While this is getting better, the best way to get a sense of this dynamic data set is to animate it. This is where GeoServer comes in. GeoServer is a very capable OGC service provider in its own right but its real power comes in its extensibility. You can plug in different data stores. GeoMesa has several custom data stores such as the AccumuloDataStore for high volume historical data and the KafkaDataStore and StreamDataStore for streaming real-time visualization. I dropped the AccumuloDataStore into my GeoServer deploy for this analysis.

GeoServer also has extensible MIME types. This lets you develop a vendor-specific MIME type and request data encoded with that MIME type over OGC standards like WFS. We have developed a compact binary representation of spatio-temporal records as a MIME type. It works by intercepting the WFS request and configuring the subsequent usage of the GeoMesa API with a hint describing the request as a binary request. GeoMesa then configures its parallel database scans to transform the data into the compact representation inside the database, thereby greatly reducing the amount of data that needs to ship across any of the network links. Any OGC compliant client can make WFS requests against GeoServer and specify the binary output format. If the client understands the format, it can render it. CCRi’s Stealth web mapping client understands this format and makes extensive use of Javascript’s typed array buffers to achieve high performance when rendering millions of points. By sorting and laying out the data in an optimal memory pattern, Stealth can rifle through the data and paint frames on an HTML canvas very rapidly.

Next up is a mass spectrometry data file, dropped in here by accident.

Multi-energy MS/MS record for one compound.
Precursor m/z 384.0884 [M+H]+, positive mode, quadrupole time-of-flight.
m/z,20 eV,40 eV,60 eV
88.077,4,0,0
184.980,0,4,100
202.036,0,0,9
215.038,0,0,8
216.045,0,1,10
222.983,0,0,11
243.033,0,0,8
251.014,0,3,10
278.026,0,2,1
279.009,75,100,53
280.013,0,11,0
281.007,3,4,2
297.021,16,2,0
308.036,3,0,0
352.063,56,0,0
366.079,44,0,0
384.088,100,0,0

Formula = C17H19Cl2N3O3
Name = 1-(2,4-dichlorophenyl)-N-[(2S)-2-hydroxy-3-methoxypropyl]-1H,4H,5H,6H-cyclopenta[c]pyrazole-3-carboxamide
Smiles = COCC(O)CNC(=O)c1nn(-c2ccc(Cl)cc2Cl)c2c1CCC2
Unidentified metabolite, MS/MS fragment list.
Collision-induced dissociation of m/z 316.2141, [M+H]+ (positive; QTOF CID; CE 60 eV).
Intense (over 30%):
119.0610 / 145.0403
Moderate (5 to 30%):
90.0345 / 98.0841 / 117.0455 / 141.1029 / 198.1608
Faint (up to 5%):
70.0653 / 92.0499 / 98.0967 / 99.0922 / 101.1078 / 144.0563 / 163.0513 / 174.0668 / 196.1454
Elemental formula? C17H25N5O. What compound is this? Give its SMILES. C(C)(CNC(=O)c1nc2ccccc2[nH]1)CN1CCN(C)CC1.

The following screen capture demonstrates the power of this visualization. Several million records are packed into an efficient binary format by GeoMesa in response to a WFS request with the appropriate MIME type. The time slider shows a histogram of counts over the query range. The window of data shown on the map is controlled by adjusting the window within the time slider. The time slider histogram is dynamic. When you zoom in, it adjusts the histogram to just what is shown in the viewport. This is possible because all rendering is done client side—both the trajectories on the map and the histogram. And, the animation can either be played back using the control on the far right or dragged by grabbing the window. You can really begin to see patterns when you watch the trajectories evolve over time. Merchant vessels travel along the transit routes while other vessels have more ad-hoc patterns outside of the transit lanes.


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3 Responses

  1. Paula
    | Reply

    Time to intersect weather and ocean variable layers Jamie!

  2. […] like GeoServer. There is a great case study from CCRi on how GeoMesa integrates with GeoServer here. And likewise, we package the GeoMesa plugin for GeoServer with Boundless Suite, so our users can […]

  3. […] like GeoServer. There is a great case study from CCRi on how GeoMesa integrates with GeoServer here. And likewise, we package the GeoMesa plugin for GeoServer with Boundless Suite, so our users can […]